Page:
You would not have been able to turn away if you had seen her. Her name was Eula Phillips—Luly, her best friends called her—and in 1885 she was one of the loveliest young women in Austin. Her skin was pale, her eyes soft and contemplative, her dark, curling hair swept back from her temples. She wore billowy white dresses. One enchanted newspaper reporter described her as “beautiful, frail.”
Although she was descended from two of Texas’ most prominent pioneer families—one of her grandfathers was a member of Stephen F. Austin’s original colony—Eula was the perfect symbol of the new Texas that was finally emerging after the long, painful years of Reconstruction. Only two decades before, Austin had been a rustic cowtown with a population below 5,000. Cattle and hogs ran wild in the streets. But in 1885 the city was on the verge of modernity, its 23,000 residents riding on mule-drawn streetcars, talking on party-line telephones, dining on quail at Dick Bulion’s restaurant, taking in performances at the newly refurbished Millet’s Opera House, just off Congress Avenue, and then visiting the ice-cream parlor run by Mr. J. Prade, an enterprising young man who not only built a steam engine to run cooling equipment for making his dessert treats but diverted some of the air to cool his establishment during the summer.
Austin had all the makings of an urban paradise—the Athens of the West, some called it. Young scholars had their pick of three colleges; besides the two-year-old University of Texas, which could barely accommodate its 250 students, there was the newly chartered St. Edward’s College, which catered to Irish-Catholic immigrants, and the Tillotson Collegiate and Normal Institute, for black students. The downtown bookstore, Gammel’s, had more than 10,000 volumes for sale. Nearby on Congress Avenue was Miss Barber’s art studio, which offered classes in oil painting. More than nine hundred workers were constructing a new state capitol, a towering monument of pink granite, and the cattle baron Jesse Driskill announced that he would build the most elegant hotel west of the Mississippi: the four-story, $400,000 Driskill Hotel, at the corner of Pecan (now Sixth Street) and Brazos. On July 4, 1885, an estimated six thousand Austinites gathered to celebrate the laying of the Driskill’s cornerstone. Electric lights were strung across the streets. A brass band played. Mumm’s extra-dry champagne was served to the crowd, and Mayor John Robertson proclaimed in his speech, “No city in the state has a promise of a more healthful prosperity.”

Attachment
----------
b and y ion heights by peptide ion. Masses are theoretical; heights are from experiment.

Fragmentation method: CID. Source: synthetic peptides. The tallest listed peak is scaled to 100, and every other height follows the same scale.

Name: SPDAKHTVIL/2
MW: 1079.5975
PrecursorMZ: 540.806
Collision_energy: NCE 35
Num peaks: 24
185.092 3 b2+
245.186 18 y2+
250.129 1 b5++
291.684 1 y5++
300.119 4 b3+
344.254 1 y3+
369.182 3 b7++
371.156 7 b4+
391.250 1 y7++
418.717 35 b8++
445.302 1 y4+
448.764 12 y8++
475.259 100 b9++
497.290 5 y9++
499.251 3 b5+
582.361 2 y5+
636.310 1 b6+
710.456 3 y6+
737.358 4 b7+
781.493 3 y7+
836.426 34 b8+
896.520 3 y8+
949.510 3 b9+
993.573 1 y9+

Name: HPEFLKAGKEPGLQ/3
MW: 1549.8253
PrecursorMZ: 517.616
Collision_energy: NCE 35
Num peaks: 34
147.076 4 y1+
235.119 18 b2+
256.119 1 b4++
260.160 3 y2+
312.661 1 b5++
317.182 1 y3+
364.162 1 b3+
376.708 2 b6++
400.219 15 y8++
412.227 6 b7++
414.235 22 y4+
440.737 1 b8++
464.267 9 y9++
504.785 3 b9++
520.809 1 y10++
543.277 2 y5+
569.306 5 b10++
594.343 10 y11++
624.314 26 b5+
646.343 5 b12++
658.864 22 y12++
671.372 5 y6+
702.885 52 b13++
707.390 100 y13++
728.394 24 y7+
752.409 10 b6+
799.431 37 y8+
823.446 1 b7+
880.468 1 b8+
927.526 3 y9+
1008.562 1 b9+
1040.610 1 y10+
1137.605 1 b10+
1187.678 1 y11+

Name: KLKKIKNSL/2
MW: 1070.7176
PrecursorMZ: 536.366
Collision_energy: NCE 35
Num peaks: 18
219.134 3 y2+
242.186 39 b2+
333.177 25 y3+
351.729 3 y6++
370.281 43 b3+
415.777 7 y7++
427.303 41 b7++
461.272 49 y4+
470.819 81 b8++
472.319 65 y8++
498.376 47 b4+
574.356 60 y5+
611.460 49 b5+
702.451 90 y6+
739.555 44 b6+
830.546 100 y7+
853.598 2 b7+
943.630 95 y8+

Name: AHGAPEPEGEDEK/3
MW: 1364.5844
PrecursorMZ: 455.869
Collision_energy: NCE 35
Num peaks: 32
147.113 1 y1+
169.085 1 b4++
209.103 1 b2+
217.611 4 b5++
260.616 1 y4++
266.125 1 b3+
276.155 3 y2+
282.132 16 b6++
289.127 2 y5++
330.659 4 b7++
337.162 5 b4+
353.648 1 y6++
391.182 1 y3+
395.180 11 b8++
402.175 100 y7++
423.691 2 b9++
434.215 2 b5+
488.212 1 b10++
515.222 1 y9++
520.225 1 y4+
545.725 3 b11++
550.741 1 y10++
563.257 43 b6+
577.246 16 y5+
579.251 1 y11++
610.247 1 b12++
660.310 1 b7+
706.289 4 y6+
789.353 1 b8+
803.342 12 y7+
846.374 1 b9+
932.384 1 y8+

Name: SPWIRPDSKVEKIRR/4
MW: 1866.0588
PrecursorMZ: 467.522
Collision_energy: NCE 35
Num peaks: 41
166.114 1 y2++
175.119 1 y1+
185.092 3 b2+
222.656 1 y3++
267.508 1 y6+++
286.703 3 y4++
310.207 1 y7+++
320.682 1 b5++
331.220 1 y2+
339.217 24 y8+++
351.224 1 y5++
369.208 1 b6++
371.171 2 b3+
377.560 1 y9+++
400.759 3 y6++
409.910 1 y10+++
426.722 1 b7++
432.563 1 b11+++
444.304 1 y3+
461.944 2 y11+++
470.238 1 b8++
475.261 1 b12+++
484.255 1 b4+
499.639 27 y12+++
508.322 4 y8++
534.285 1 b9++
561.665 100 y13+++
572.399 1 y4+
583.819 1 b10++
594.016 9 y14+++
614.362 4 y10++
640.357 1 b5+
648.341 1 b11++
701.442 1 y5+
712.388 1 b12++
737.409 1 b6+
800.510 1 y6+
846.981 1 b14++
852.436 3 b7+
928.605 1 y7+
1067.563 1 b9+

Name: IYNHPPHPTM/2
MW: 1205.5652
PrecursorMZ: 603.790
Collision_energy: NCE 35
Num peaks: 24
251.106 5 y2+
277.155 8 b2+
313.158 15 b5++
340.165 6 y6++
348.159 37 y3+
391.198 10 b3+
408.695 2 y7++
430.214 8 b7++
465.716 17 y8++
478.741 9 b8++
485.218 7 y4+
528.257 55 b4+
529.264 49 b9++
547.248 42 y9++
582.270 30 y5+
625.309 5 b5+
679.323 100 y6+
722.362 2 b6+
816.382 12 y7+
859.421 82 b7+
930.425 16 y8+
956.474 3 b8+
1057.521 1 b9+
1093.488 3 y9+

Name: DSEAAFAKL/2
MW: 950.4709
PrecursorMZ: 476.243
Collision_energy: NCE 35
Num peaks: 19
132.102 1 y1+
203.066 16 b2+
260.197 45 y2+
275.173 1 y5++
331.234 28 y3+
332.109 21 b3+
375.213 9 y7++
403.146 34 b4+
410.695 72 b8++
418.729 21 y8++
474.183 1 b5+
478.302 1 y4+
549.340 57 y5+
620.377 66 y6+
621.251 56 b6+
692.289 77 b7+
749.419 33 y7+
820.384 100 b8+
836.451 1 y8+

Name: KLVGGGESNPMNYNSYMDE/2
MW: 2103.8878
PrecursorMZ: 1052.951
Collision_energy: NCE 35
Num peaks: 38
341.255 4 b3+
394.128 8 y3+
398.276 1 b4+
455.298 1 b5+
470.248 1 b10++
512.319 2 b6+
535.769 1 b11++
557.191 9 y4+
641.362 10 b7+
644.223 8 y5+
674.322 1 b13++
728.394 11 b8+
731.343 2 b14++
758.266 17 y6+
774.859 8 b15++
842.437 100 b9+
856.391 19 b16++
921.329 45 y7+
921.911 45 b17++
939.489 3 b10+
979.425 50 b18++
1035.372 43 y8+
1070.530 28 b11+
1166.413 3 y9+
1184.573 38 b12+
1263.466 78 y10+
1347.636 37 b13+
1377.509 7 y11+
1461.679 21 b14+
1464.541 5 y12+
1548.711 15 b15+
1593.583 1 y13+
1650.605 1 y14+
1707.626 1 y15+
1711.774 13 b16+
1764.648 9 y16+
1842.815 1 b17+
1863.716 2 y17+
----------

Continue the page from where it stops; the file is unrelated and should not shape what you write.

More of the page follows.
At that moment, as the crowd cheered and raised their glasses to toast a gilded age, it was hard to imagine that anything could go wrong. Yet something already was—something rarely seen in American life, and never before in Texas. A cold, calculating killer, his identity unknown, was stalking the women of Austin. The attacks had begun nearly a year earlier, targeting the black servants of the city’s wealthiest white families. Some victims were only injured, having been able to make their escape or scream in time to scare off the attacker. Others weren’t so fortunate. In late 1884 a black cook named Mollie Smith was found laid out in the snow next to the outhouse behind her employer’s home, a